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Von Willebrand’s Disease: the lifelong obstacle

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Von Willebrand’s Disease: the lifelong obstacle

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Note: In this article, there is mention of self harm and depression. If you or someone you know deals with these topics, contact the National Suicide Hotline at 1-800-273-8255, or if you are a CHS student, reach out to one of the Depression Awareness facilitators.

At 11 months old, Leah Dewey was found standing up in her crib, looking her mother in the eyes with her cold, black eyes. Dewey’s skin was pale and she was covered in her own blood. Her sheets and crib were also covered in her blood.

This was Dewey’s first bleeding episode.

Three months prior, Dewey had been diagnosed with anemia, low red blood cell count that can lead to poor oxygen circulation in the body. Her mother had noticed that when she picked up her daughter, hand shaped bruises were left on her body. Dewey’s parents had to go through background checks to make sure that the cause of Dewey’s bruising was not abuse before the doctors could consider anemia as a possibility.

After Dewey’s bleeding episode, she was diagnosed with the Type One Von Willebrand’s Disease, which is a lack of the Von Willebrand protein in the blood. When someone gets a cut in their body, the Von Willebrand proteins help anchor platelets to the wall of the blood vessel to clot the bleeding. In the first type of Von Willebrand’s Disease, a person may only have around 60 percent of the Von Willebrand proteins that a person without the disease would have.

During Dewey’s first bleeding episode, she had gotten a nose bleed. Since the blood in her body could not clot, she kept bleeding. These nose bleeds continued into her elementary years, during which blood would trickle down the back of her throat. Similar to the nose bleeds, small cuts would bleed excessively.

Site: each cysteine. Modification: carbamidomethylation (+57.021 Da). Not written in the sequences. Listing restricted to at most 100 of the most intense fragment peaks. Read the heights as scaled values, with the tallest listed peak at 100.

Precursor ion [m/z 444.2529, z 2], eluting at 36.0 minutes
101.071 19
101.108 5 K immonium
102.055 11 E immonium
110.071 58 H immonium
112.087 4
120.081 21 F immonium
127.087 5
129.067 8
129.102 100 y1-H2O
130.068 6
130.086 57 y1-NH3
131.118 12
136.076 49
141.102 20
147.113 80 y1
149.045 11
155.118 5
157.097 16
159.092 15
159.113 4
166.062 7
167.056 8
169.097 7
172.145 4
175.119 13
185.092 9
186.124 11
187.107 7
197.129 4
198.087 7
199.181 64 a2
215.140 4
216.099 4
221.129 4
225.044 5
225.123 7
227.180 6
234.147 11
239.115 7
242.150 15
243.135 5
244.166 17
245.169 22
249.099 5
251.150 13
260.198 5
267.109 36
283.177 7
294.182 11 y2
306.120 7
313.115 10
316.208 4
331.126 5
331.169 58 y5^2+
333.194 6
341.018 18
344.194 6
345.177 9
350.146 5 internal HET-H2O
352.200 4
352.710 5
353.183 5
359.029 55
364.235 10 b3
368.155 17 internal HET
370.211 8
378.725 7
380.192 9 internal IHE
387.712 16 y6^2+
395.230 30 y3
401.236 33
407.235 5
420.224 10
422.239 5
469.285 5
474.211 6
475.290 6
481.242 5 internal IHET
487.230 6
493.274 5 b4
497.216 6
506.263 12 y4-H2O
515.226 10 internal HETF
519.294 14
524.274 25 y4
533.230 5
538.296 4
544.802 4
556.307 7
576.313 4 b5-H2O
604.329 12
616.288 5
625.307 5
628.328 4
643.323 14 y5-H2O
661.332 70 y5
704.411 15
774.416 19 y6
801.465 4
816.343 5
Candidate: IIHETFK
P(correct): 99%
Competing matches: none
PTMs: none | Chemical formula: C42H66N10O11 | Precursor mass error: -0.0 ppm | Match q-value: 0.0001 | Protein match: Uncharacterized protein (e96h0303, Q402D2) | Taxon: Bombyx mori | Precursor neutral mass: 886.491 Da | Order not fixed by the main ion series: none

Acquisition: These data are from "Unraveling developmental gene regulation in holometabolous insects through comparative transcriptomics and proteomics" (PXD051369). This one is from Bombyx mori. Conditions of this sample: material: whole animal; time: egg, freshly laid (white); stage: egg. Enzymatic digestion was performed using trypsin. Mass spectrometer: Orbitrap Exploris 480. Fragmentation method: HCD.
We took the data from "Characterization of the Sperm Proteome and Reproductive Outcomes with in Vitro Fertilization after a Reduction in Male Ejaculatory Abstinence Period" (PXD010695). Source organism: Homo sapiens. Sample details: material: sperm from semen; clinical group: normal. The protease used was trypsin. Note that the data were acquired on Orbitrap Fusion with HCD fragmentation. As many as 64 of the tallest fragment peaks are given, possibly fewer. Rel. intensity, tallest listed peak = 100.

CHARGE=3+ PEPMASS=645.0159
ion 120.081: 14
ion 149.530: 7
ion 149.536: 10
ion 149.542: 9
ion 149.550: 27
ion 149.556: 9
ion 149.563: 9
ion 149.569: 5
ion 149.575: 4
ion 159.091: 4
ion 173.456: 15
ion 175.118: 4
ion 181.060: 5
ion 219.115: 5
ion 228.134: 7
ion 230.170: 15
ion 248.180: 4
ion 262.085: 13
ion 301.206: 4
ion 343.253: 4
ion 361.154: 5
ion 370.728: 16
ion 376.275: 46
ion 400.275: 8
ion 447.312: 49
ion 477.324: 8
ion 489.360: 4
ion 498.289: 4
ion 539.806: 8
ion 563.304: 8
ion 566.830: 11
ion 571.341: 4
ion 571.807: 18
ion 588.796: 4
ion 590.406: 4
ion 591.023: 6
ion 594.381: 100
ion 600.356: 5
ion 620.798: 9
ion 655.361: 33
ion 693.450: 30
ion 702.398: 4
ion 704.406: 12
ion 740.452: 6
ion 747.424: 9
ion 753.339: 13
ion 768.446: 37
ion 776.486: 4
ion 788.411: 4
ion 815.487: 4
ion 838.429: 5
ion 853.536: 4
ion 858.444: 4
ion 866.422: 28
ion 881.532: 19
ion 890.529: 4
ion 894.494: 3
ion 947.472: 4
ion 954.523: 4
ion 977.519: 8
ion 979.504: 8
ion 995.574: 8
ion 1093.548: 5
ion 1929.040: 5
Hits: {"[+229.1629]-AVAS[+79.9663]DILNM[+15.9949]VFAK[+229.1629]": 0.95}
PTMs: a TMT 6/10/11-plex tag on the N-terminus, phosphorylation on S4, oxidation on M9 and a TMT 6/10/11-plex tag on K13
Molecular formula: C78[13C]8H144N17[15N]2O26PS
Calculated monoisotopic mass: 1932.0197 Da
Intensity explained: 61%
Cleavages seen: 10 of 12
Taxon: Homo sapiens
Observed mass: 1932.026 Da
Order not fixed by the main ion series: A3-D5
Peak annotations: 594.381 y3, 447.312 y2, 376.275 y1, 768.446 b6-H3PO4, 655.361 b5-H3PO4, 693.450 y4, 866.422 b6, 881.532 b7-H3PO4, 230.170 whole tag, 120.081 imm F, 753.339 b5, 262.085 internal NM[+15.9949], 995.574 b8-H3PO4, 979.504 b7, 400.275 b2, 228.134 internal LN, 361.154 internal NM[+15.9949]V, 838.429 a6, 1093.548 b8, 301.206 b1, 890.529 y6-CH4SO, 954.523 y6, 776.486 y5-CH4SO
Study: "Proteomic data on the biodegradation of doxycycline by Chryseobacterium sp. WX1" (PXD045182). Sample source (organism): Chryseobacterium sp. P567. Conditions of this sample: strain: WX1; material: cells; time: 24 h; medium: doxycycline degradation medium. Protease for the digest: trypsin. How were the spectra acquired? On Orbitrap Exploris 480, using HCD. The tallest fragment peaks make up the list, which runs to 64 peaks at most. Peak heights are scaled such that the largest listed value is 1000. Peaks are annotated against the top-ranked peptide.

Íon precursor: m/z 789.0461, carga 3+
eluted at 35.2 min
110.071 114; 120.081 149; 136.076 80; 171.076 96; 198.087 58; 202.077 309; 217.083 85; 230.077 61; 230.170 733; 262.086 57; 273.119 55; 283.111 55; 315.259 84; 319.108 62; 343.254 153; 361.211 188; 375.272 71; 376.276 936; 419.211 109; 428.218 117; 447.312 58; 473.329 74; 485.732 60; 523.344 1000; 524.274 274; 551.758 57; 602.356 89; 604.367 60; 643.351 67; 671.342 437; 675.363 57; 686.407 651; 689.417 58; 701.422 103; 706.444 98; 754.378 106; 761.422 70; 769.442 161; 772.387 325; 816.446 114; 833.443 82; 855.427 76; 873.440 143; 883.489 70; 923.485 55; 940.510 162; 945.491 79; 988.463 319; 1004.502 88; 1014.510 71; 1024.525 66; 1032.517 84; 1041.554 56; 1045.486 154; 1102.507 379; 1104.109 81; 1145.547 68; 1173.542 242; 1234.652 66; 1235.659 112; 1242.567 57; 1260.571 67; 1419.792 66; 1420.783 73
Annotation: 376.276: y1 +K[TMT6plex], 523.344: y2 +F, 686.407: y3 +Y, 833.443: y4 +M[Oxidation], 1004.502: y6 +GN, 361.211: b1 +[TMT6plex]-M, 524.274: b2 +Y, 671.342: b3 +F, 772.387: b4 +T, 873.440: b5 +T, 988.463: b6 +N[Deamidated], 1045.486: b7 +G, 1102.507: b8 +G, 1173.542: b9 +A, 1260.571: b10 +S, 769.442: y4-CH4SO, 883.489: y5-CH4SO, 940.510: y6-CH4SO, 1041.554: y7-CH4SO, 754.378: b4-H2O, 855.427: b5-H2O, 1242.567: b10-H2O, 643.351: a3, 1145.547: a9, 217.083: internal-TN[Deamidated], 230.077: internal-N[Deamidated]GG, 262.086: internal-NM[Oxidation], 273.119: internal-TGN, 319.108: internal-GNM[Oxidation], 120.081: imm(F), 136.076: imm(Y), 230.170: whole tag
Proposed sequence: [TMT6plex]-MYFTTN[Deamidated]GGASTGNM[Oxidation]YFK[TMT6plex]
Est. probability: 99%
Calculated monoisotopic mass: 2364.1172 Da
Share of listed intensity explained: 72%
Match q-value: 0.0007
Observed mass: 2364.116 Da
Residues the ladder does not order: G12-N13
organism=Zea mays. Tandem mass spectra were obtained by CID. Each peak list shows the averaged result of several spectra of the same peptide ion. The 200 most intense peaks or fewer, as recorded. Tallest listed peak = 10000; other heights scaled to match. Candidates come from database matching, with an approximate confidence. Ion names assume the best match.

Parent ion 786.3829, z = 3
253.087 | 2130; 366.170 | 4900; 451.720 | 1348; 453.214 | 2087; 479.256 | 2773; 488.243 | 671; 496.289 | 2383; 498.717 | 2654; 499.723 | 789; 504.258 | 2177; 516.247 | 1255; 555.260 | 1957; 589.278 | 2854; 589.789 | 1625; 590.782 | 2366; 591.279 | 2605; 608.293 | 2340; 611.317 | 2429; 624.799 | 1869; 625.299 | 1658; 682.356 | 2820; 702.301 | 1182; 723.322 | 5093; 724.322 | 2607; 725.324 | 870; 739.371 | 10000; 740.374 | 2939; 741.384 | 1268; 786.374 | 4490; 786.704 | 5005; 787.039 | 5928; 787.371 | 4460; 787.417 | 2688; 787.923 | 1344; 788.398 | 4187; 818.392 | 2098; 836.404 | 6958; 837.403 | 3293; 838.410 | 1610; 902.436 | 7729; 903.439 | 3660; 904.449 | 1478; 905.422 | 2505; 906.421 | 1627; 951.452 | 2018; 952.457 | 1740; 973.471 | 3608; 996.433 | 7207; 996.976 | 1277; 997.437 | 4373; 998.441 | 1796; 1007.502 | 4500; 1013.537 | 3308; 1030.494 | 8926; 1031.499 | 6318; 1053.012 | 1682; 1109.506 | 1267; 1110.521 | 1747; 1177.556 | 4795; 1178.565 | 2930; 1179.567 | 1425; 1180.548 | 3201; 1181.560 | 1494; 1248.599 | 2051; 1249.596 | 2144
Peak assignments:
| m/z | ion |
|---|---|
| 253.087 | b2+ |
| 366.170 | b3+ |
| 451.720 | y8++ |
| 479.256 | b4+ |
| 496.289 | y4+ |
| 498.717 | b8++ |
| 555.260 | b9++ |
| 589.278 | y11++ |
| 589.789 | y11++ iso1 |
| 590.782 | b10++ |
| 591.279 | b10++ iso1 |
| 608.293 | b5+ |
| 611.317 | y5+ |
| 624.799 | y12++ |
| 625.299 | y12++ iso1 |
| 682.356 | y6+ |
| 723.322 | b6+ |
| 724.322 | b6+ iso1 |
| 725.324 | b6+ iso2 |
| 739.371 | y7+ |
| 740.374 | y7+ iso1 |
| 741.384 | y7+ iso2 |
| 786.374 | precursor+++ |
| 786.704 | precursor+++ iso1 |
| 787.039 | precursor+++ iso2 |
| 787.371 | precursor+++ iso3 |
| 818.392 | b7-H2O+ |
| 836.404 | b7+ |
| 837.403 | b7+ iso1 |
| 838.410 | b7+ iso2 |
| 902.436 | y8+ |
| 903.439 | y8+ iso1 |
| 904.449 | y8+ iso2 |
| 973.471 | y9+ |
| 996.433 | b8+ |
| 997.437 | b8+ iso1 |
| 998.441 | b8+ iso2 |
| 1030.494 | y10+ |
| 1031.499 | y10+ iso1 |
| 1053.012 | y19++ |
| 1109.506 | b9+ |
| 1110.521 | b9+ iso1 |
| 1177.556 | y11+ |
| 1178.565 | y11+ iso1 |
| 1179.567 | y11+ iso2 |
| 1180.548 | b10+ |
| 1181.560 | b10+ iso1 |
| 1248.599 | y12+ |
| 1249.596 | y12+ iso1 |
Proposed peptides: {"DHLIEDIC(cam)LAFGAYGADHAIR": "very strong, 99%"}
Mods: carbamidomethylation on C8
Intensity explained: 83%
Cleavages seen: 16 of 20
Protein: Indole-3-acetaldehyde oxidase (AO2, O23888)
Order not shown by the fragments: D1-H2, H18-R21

When she was younger, she was at a friends house cutting yarn. Her friend accidentally cut her finger, and even though it was a small cut, there was a lot of blood. Dewey’s mom had to come over and administer Stimate, a medication Type One Von Willebrand’s patients often take.

DDAVP is a nasal spray that is quickly released into the bloodstream and squeezes the Von Willebrand proteins stuck to the walls of the blood vessels to help clot bleeding. When Dewey was younger, she would carry her Stimate with her most of the time to help her during bleeding episodes.

Once Dewey started menstruating, she noticed that her periods were a lot heavier than other girls her age. She would go through around six pads a day, and her periods would last anywhere from 11 days to a couple months. Once, within about 30 minutes, Dewey even bled a puddle in her chair during her seventh grade science class.

Many women are diagnosed as anemic due to excessive blood loss during menstruation. However, anemia is a blanket term and often the tip of the iceberg; many other serious diseases can cause anemia, such as leukemia and other bone marrow disorders. It is easier to identify the symptoms of anemia before identifying the cause. In Dewey’s case, her anemia was likely caused by her Von Willebrand’s Disease.

Dewey takes advantage of the clinic at the University of Michigan for young women who have bleeding disorders and how they affect the reproductive parts of their bodies. The clinic — called the Collaborative Gynecology and Hematology Clinic — is a familiar place for Dewey. She recognizes other patients that go to the clinic, and does not have to explain her disorder every six months when she goes in for her regular checkup.